Filing a Federal Tax Return is often a time-consuming process requiring collecting significant amounts of information, and sometimes you must wait for forms from banks, brokerages, ex-spouses or other people. And sometimes due to circumstances, it is impossible to file your taxes by the April 15 deadline. So, what do you do, and are there penalties?
Automatic Extension of Time to File
The first thing to do when you realize that you will not be able to meet the April 15 deadline is to file Form 4868, Application for Automatic Extension of Time to File U.S. Individual Income Tax Return. This form guarantees you an additional six months to get all your information together and file your return. However, it does not relieve you of any interest due if you owe taxes. So, when you file Form 4868, you need to make your best guess as to how much tax you will end up owing and pay any additional taxes due in order to eliminate that additional interest.
Note: Due to the coronavirus pandemic, tax filers were given a new filing deadline for the 2019 tax year. The new due date became July 15th, 2020. If you filed for an extension, however, the due date of October 15th didn't change.
Read More: IRS Penalties for Filing an Extension
Late Payment Penalty
If you pay your taxes late, even if you file Form 4868, you might still be liable for a penalty if you do not pay estimated taxes properly. This is one half of 1 percent per month that the taxes are due. This is in addition to the interest due.
The IRS states, you will owe interest no matter whether you have a good reason for not paying on time, but it likely won't charge you a late payment penalty if you can prove you had a good reason for your lateness. However, you have to have paid at least 90 percent of the tax due in order to be eligible for the exemption.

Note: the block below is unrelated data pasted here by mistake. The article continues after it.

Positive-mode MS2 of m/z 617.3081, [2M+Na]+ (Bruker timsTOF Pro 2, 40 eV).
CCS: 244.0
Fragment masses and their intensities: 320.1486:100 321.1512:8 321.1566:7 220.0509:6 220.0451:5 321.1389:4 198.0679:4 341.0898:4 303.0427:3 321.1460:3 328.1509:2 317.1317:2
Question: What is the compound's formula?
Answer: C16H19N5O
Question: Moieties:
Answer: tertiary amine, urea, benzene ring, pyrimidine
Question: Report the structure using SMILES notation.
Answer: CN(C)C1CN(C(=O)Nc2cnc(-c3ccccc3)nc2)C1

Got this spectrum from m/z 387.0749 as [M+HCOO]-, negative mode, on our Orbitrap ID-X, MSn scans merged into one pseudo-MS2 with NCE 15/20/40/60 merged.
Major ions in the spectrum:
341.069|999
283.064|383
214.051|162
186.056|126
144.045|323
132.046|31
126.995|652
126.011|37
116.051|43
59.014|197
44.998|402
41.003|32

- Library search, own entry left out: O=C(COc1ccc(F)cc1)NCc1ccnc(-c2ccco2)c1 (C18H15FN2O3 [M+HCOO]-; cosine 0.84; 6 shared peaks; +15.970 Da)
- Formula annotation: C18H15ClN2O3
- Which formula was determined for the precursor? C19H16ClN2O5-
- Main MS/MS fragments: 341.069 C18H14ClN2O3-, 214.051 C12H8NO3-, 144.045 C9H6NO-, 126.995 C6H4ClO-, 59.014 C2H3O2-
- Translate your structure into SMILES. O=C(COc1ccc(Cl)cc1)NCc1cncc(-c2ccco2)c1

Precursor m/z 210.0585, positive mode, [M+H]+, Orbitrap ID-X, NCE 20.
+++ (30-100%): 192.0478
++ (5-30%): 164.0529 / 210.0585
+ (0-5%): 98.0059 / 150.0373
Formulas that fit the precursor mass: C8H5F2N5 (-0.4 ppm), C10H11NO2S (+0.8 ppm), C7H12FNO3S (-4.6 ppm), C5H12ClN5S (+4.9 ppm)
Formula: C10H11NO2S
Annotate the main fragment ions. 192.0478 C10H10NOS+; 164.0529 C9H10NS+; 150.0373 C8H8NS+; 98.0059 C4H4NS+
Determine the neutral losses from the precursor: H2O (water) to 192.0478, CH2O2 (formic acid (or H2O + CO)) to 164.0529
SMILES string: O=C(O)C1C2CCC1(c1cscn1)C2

Late-Filing Penalty Amounts
In addition to interest and late payment penalties, there also is a late-filing penalty. It is usually charged if your return is filed after the due date (including extensions). This penalty is fairly stiff at 5 percent per month up to a total of 25 percent of the total tax due. If your return is more than 60 days late, the minimum penalty is $435 or the balance of the tax due on your return.
Since the late filing penalty is often more than the late payment penalty, you'll want to work quickly to get that tax return filed, even if you can't afford to pay the taxes owed. You can always call an IRS agent and request a payment plan to catch up on the amount due.
U.S. Citizens Abroad
U.S. Citizens living abroad are automatically entitled to an additional two months in order to file their taxes, possibly to compensate for the additional time it takes to get the necessary information in some parts of the world. You do not need to file an additional form if you qualify for this extension; you simply attach a note to your return. However, if you need additional time beyond the two months, you can only get an additional four months by using Form 4868 listed above.
Getting Tax Refunds
When you finally have time to sit down and plug in the numbers on your 1040, you may find out that you're actually due a refund. CNBC reports that individuals who are due a refund are exempt from any penalties. They do point out that it's best to make filing a priority, as even though you won't have to pay a penalty, the IRS will still be holding your money. That's money you could be growing via interest in a savings account or investing in a stock.
Tim McMahon began publishing the "Moore Inflation Predictor" and "Financial Trend Forecaster" newsletter in 1995 and has published it every month since. He is also the editor of InflationData.com and the author of "Healthy Tongue Secrets," a book on dealing with problems like thrush and geographic tongue. He holds a Bachelor of Science in engineering management from Clarkson University.